With one Enduro World Series campaign under his belt, Cole Lucas is ready to launch an attack on the 2019 edition of the global event.

The 20-year-old, who is originally from Hamilton but has been based in Rotorua during the last few years, finished third in the under-21 division of the series last year. This year he is stepping up to the elite division, but showed recently he has what it takes to compete with the top riders.

He won the three-round Giant 2W Gravity Enduro series held in Rotorua between October and February. However, disappointingly for the young athlete, a timing error meant he did not get his moment atop the podium.

Timing issues and miscalculation by organisers meant Rotorua's Daniel Self was crowned the series winner, when in fact Lucas was faster.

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A post on the Giant 2W Gravity Enduro Facebook page said: "The final 2W event of the series on Saturday was hampered by significant timing issues and a subsequent miscalculation of the overall standings in the men's series title category.

"Our team are already working on putting a system in place to produce a more reliable results platform for next season. In the meantime, we would like to make the correction that your overall men's series champion for the 2018/19 season is Mr Cole Lucas.

"Our sincere apologies to all the riders affected and in particular to Cole who missed his opportunity to stand on top of the podium in front of his peers and fellow competitors."

EVENT RESULTS UPDATE: The final 2W event of the series on Saturday was hampered by significant timing issues and a...

Posted by Giant 2W Gravity Enduro on Monday, 11 February 2019

Lucas was disappointed about the oversight, but pleased with how he performed. Moving up to the elite division this year, it showed him he could at least compete with established EWS riders such as Rotorua's Keegan Wright, Sam Shaw and Daniel Self.

"I asked to see the mistake because I think they just didn't add all the times up and they couldn't show me anything. It was pretty unprofessional really, I paid to enter all the events and put in the effort, they could at least add all the times up. I had to add up the times myself and tell them they had made a mistake.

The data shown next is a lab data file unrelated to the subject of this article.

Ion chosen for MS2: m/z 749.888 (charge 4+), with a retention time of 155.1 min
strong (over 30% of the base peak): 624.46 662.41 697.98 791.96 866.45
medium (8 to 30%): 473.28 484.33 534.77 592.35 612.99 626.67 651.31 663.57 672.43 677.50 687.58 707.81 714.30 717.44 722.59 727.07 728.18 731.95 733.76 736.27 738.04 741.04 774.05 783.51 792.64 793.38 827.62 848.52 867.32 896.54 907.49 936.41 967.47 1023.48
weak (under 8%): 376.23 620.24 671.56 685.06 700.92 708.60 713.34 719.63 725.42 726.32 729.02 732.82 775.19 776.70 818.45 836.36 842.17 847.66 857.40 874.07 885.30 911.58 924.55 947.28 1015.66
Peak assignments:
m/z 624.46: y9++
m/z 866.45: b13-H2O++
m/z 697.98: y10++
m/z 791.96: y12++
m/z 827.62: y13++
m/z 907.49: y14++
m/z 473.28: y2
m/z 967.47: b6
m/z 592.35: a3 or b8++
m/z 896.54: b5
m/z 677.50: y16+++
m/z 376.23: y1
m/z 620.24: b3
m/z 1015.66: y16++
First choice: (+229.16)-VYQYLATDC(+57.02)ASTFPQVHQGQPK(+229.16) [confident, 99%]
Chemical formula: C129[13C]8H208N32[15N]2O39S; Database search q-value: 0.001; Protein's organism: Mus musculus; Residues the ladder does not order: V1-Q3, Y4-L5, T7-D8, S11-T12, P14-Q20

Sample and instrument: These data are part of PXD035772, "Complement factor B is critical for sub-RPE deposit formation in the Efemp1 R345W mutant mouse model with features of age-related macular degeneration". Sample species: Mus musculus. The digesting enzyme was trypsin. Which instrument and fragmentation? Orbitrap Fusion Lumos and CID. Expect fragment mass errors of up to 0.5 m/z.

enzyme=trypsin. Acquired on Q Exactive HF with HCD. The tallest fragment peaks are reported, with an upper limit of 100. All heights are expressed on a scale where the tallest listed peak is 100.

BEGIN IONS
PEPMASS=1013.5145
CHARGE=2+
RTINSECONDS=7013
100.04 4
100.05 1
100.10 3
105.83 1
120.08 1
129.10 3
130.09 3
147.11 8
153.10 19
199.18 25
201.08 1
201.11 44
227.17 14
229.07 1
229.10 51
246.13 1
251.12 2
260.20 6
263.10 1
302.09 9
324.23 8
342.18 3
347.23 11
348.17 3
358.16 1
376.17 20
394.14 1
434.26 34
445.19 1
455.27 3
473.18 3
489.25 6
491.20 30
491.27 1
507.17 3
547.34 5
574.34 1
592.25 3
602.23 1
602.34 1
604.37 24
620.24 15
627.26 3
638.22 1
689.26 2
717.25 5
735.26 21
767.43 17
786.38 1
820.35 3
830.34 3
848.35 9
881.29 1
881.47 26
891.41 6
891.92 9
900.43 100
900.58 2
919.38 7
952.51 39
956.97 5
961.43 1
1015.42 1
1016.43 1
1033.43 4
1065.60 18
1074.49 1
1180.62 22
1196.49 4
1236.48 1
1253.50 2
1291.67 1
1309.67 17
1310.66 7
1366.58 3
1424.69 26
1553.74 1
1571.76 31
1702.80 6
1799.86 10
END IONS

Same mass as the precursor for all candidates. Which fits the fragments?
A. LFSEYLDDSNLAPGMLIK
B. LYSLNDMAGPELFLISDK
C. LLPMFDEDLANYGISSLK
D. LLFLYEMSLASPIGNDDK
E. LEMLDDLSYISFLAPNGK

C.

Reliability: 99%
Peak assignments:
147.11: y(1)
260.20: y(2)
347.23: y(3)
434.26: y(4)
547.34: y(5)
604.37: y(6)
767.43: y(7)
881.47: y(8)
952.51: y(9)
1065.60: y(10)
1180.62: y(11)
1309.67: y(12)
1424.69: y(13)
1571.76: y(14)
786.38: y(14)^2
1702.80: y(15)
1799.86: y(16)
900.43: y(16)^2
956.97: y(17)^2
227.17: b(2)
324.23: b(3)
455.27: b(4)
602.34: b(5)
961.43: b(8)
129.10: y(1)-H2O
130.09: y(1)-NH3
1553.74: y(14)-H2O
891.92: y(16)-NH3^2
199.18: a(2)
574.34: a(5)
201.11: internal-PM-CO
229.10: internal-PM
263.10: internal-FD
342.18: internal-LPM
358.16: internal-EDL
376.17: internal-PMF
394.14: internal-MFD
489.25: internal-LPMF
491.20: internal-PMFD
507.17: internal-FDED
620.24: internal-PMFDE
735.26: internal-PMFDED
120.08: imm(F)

"The series itself was really good. [In round three] I got a new bike before the race and got second, so that is hopefully a good sign of things to come, with more time on the bike."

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The first race of this year's Enduro World Series is being held in the Whakarewarewa Forest on March 24 during Crankworx Rotorua.

"It's awesome having the first race of the year at home, it's a big advantage knowing the terrain and feeling comfortable."

After Rotorua, EWS events are held all over the world, including Australia, Portugal, Italy, France, Canada, America and Switzerland. Yet to secure sponsorship or funding to complete the whole series, Lucas was aiming to compete at six of the eight rounds.

"Obviously, this year I'm moving into elite, so I'll have to step it up a notch. I'll be racing against some of the people I look up to - you've got to make that step up at some point and I'm definitely looking forward to seeing where I sit with everyone else.

"Last year was pretty much my first season doing a full enduro season and I learned a lot. Mainly about keeping consistent and not crashing because one crash can kind of ruin your whole weekend. It's about finding the right limit but not being too conservative."

He said racing all over the world was an amazing experience.

"We got to go to Chile and Columbia at the start of the year, I'd never been there before. This year I'm hoping to push towards the top 20 consistently. Comparing my times from last year I'd be in about the 30s, so it'd be nice to try and push that top 20.

"I think I've gained a bit more knowing how to race better and understanding of how the whole EWS works."